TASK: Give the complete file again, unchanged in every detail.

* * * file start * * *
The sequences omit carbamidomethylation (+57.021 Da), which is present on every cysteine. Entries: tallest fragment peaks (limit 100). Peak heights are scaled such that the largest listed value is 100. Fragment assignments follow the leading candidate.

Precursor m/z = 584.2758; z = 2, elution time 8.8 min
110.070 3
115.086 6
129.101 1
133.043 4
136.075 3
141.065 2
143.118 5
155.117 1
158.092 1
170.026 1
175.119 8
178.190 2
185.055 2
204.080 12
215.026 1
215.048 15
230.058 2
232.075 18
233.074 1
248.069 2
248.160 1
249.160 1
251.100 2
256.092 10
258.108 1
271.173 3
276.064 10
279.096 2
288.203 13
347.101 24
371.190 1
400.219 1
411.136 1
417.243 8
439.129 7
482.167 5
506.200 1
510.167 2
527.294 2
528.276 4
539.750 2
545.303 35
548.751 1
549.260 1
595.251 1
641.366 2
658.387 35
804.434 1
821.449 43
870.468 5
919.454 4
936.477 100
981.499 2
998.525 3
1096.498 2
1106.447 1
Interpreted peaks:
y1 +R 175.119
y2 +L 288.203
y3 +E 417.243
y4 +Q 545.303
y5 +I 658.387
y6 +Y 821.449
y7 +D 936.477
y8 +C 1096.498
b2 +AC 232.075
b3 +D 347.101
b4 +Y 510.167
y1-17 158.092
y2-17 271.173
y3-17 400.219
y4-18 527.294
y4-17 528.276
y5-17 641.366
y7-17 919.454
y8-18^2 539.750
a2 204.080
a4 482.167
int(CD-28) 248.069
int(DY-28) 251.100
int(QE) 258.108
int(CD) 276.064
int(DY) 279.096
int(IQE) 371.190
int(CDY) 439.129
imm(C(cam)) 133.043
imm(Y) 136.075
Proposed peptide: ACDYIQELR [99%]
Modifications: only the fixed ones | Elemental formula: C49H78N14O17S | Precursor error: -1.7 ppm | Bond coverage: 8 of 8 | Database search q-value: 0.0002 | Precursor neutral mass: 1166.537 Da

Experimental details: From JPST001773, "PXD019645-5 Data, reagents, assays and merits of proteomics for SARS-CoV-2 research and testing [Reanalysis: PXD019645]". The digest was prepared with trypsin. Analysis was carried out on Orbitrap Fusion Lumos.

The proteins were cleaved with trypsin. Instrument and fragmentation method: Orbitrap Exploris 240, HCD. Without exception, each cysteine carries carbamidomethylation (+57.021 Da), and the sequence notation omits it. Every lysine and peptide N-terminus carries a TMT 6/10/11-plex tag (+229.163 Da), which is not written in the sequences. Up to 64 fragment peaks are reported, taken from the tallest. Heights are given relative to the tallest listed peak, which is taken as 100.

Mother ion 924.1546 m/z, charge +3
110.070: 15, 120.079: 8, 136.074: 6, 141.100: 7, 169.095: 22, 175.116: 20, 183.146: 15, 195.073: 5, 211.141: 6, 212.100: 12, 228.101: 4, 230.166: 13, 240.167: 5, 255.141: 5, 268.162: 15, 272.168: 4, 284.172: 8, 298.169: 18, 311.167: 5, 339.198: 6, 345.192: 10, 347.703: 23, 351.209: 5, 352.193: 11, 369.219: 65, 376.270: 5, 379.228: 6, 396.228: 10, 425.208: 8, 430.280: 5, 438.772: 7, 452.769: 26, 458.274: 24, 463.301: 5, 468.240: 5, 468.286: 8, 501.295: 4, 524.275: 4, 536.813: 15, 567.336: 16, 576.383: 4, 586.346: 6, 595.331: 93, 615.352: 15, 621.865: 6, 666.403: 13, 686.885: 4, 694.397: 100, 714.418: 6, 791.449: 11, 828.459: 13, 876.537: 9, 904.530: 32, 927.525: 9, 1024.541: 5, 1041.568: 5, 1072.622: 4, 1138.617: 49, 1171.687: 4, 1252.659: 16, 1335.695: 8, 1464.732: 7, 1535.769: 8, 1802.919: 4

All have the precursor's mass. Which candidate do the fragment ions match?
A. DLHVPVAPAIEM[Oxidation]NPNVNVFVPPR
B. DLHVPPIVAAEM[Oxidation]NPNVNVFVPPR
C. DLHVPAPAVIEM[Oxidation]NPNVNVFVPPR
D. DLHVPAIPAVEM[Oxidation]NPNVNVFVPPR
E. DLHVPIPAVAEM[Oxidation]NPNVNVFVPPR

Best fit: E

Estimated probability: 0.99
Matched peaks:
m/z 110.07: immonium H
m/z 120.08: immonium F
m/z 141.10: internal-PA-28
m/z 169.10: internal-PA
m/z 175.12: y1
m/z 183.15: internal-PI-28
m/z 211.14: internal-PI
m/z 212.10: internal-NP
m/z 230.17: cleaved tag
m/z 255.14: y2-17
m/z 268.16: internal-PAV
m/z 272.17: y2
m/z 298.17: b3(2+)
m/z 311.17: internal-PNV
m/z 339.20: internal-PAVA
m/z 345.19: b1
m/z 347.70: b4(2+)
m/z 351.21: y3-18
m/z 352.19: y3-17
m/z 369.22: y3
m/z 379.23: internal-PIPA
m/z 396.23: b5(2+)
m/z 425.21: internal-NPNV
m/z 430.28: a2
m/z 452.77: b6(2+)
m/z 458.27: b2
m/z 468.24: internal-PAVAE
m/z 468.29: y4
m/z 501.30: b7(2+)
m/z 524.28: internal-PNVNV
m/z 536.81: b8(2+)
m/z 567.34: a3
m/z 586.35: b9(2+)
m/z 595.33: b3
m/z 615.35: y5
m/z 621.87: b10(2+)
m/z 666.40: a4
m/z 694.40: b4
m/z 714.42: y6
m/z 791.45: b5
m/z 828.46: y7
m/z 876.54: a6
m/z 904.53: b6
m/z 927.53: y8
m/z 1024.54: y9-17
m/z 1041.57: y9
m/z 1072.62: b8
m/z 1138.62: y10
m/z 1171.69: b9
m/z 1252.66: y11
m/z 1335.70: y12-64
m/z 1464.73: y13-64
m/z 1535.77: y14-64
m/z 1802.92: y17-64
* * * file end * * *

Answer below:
The sequences omit carbamidomethylation (+57.021 Da), which is present on every cysteine. Entries: tallest fragment peaks (limit 100). Peak heights are scaled such that the largest listed value is 100. Fragment assignments follow the leading candidate.

Precursor m/z = 584.2758; z = 2, elution time 8.8 min
110.070 3
115.086 6
129.101 1
133.043 4
136.075 3
141.065 2
143.118 5
155.117 1
158.092 1
170.026 1
175.119 8
178.190 2
185.055 2
204.080 12
215.026 1
215.048 15
230.058 2
232.075 18
233.074 1
248.069 2
248.160 1
249.160 1
251.100 2
256.092 10
258.108 1
271.173 3
276.064 10
279.096 2
288.203 13
347.101 24
371.190 1
400.219 1
411.136 1
417.243 8
439.129 7
482.167 5
506.200 1
510.167 2
527.294 2
528.276 4
539.750 2
545.303 35
548.751 1
549.260 1
595.251 1
641.366 2
658.387 35
804.434 1
821.449 43
870.468 5
919.454 4
936.477 100
981.499 2
998.525 3
1096.498 2
1106.447 1
Interpreted peaks:
y1 +R 175.119
y2 +L 288.203
y3 +E 417.243
y4 +Q 545.303
y5 +I 658.387
y6 +Y 821.449
y7 +D 936.477
y8 +C 1096.498
b2 +AC 232.075
b3 +D 347.101
b4 +Y 510.167
y1-17 158.092
y2-17 271.173
y3-17 400.219
y4-18 527.294
y4-17 528.276
y5-17 641.366
y7-17 919.454
y8-18^2 539.750
a2 204.080
a4 482.167
int(CD-28) 248.069
int(DY-28) 251.100
int(QE) 258.108
int(CD) 276.064
int(DY) 279.096
int(IQE) 371.190
int(CDY) 439.129
imm(C(cam)) 133.043
imm(Y) 136.075
Proposed peptide: ACDYIQELR [99%]
Modifications: only the fixed ones | Elemental formula: C49H78N14O17S | Precursor error: -1.7 ppm | Bond coverage: 8 of 8 | Database search q-value: 0.0002 | Precursor neutral mass: 1166.537 Da

Experimental details: From JPST001773, "PXD019645-5 Data, reagents, assays and merits of proteomics for SARS-CoV-2 research and testing [Reanalysis: PXD019645]". The digest was prepared with trypsin. Analysis was carried out on Orbitrap Fusion Lumos.

The proteins were cleaved with trypsin. Instrument and fragmentation method: Orbitrap Exploris 240, HCD. Without exception, each cysteine carries carbamidomethylation (+57.021 Da), and the sequence notation omits it. Every lysine and peptide N-terminus carries a TMT 6/10/11-plex tag (+229.163 Da), which is not written in the sequences. Up to 64 fragment peaks are reported, taken from the tallest. Heights are given relative to the tallest listed peak, which is taken as 100.

Mother ion 924.1546 m/z, charge +3
110.070: 15, 120.079: 8, 136.074: 6, 141.100: 7, 169.095: 22, 175.116: 20, 183.146: 15, 195.073: 5, 211.141: 6, 212.100: 12, 228.101: 4, 230.166: 13, 240.167: 5, 255.141: 5, 268.162: 15, 272.168: 4, 284.172: 8, 298.169: 18, 311.167: 5, 339.198: 6, 345.192: 10, 347.703: 23, 351.209: 5, 352.193: 11, 369.219: 65, 376.270: 5, 379.228: 6, 396.228: 10, 425.208: 8, 430.280: 5, 438.772: 7, 452.769: 26, 458.274: 24, 463.301: 5, 468.240: 5, 468.286: 8, 501.295: 4, 524.275: 4, 536.813: 15, 567.336: 16, 576.383: 4, 586.346: 6, 595.331: 93, 615.352: 15, 621.865: 6, 666.403: 13, 686.885: 4, 694.397: 100, 714.418: 6, 791.449: 11, 828.459: 13, 876.537: 9, 904.530: 32, 927.525: 9, 1024.541: 5, 1041.568: 5, 1072.622: 4, 1138.617: 49, 1171.687: 4, 1252.659: 16, 1335.695: 8, 1464.732: 7, 1535.769: 8, 1802.919: 4

All have the precursor's mass. Which candidate do the fragment ions match?
A. DLHVPVAPAIEM[Oxidation]NPNVNVFVPPR
B. DLHVPPIVAAEM[Oxidation]NPNVNVFVPPR
C. DLHVPAPAVIEM[Oxidation]NPNVNVFVPPR
D. DLHVPAIPAVEM[Oxidation]NPNVNVFVPPR
E. DLHVPIPAVAEM[Oxidation]NPNVNVFVPPR

Best fit: E

Estimated probability: 0.99
Matched peaks:
m/z 110.07: immonium H
m/z 120.08: immonium F
m/z 141.10: internal-PA-28
m/z 169.10: internal-PA
m/z 175.12: y1
m/z 183.15: internal-PI-28
m/z 211.14: internal-PI
m/z 212.10: internal-NP
m/z 230.17: cleaved tag
m/z 255.14: y2-17
m/z 268.16: internal-PAV
m/z 272.17: y2
m/z 298.17: b3(2+)
m/z 311.17: internal-PNV
m/z 339.20: internal-PAVA
m/z 345.19: b1
m/z 347.70: b4(2+)
m/z 351.21: y3-18
m/z 352.19: y3-17
m/z 369.22: y3
m/z 379.23: internal-PIPA
m/z 396.23: b5(2+)
m/z 425.21: internal-NPNV
m/z 430.28: a2
m/z 452.77: b6(2+)
m/z 458.27: b2
m/z 468.24: internal-PAVAE
m/z 468.29: y4
m/z 501.30: b7(2+)
m/z 524.28: internal-PNVNV
m/z 536.81: b8(2+)
m/z 567.34: a3
m/z 586.35: b9(2+)
m/z 595.33: b3
m/z 615.35: y5
m/z 621.87: b10(2+)
m/z 666.40: a4
m/z 694.40: b4
m/z 714.42: y6
m/z 791.45: b5
m/z 828.46: y7
m/z 876.54: a6
m/z 904.53: b6
m/z 927.53: y8
m/z 1024.54: y9-17
m/z 1041.57: y9
m/z 1072.62: b8
m/z 1138.62: y10
m/z 1171.69: b9
m/z 1252.66: y11
m/z 1335.70: y12-64
m/z 1464.73: y13-64
m/z 1535.77: y14-64
m/z 1802.92: y17-64